We're making stuff in America again, but the real jobs are coming elsewhere.
Billions for airplane and car manufacturers, which have shed millions of jobs.
The German automaker has "works councils" at all its other plants. Now it wants one in the U.S. too.
The South is no longer the biggest threat to Michigan's automotive supremacy.
Two economists find lots of companies that aren't counted as manufacturers by the government — but arguably should be.
Early in the recovery, manufacturing jobs were on the rise. Not any more.
A medical device manufacturer was taken hostage in his own Chinese factory, which makes sense in a place where workers have few options.
In the past few years, hundreds of factories have started returning to the United States. But economists are still unsure whether this is just a blip--or the start of a revival of American manufacturing.
The Commerce Department has a new pilot program to help cities develop new industries--and the jobs that can come with them.
The Harvard economist talks about offshoring, manufacturing, and why we need a trade deficit.
Will the shale gas boom and rising Chinese wages bring manufacturers back to America? Plenty of analysts hope so. But so far, there's no sign it's happening.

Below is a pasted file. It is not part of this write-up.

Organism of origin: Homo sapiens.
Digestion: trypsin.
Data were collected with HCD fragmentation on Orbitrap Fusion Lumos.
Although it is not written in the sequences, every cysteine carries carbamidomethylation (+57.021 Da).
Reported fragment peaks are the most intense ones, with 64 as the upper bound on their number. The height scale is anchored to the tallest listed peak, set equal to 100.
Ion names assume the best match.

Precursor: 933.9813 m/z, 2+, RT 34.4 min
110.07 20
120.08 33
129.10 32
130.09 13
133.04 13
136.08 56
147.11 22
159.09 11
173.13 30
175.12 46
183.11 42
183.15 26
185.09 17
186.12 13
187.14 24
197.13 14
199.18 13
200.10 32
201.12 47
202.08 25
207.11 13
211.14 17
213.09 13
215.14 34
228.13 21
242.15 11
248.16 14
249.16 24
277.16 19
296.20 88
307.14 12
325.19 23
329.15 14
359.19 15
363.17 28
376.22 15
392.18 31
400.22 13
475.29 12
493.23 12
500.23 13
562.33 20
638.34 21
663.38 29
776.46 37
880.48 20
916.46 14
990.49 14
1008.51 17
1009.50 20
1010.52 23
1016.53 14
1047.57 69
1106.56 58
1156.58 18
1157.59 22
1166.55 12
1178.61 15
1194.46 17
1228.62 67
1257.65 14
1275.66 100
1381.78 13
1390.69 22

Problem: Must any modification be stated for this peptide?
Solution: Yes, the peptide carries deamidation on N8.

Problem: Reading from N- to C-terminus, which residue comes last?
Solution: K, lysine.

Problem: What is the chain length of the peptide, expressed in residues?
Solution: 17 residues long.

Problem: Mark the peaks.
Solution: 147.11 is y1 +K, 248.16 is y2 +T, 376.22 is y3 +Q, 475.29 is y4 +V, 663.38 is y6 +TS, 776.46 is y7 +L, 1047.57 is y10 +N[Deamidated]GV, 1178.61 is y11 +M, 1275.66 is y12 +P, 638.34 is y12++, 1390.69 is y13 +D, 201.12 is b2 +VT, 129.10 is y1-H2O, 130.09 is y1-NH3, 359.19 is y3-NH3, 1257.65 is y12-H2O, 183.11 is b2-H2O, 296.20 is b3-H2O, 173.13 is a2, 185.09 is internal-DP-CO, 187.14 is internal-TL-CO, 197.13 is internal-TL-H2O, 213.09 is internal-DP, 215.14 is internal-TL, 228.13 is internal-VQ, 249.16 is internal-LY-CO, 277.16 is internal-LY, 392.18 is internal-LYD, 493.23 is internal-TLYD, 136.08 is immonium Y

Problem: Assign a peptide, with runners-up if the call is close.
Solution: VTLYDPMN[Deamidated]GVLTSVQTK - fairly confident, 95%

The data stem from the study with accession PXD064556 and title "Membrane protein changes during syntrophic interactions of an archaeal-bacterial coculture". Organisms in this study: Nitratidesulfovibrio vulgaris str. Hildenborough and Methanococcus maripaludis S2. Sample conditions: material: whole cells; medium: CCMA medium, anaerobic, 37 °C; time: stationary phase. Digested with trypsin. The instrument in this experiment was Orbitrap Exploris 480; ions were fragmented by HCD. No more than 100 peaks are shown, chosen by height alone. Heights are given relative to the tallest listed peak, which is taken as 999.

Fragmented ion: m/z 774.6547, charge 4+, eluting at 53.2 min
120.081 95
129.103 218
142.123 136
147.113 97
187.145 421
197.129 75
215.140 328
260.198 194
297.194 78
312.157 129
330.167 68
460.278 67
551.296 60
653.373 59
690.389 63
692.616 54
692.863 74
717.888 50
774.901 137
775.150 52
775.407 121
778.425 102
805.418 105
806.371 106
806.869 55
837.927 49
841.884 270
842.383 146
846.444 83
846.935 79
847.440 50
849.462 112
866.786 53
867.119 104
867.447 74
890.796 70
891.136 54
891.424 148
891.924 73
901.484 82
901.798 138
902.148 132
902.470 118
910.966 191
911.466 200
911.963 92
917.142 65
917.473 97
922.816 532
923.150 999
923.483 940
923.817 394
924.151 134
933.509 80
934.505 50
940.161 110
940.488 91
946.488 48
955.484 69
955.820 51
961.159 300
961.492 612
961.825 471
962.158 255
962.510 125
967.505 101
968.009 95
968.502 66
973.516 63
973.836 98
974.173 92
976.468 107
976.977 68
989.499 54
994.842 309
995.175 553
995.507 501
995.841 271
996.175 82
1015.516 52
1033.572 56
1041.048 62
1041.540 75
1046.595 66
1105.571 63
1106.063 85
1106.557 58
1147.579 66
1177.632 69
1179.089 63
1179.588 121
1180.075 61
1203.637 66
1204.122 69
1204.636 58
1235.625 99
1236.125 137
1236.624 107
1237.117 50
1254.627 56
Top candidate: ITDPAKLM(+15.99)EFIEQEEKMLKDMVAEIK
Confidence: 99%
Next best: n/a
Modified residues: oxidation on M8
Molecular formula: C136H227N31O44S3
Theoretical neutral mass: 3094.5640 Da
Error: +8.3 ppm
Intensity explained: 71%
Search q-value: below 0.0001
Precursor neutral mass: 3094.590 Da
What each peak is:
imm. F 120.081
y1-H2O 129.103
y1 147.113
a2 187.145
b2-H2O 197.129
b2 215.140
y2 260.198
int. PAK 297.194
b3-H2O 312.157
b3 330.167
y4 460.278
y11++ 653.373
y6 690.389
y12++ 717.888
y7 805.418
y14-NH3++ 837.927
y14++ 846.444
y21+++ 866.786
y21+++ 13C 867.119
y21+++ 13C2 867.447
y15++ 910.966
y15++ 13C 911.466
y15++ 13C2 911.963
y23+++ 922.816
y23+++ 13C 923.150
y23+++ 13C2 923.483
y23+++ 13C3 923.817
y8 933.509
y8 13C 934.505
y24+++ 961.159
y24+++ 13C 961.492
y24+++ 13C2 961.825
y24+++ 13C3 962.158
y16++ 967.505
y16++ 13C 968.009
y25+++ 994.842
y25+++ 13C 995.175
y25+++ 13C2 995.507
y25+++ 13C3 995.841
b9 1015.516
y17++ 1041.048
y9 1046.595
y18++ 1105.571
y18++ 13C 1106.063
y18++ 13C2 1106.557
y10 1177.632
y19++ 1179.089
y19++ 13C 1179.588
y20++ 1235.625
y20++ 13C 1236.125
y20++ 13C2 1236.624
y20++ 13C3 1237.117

Manufacturing employment has been falling at the same rate since 1961. We can learn a lot from that.
The premium workers once received for manufacturing jobs over those in other sectors used to be huge. Three graphs show how it's dissipating.
Usually, it's hard to find big effects from specific trade deals. But a new study argues that trade with China cut U.S. manufacturing jobs by almost a third.
Worldwide manufacturing indexes are pointing up, and odds of a global recession look increasingly remote.
A new report shows that the manufacturing sector is a vibrant driver of growth, but won't create many jobs.
Rising Chinese productivity could hurt European growth. But that may not be a bad thing.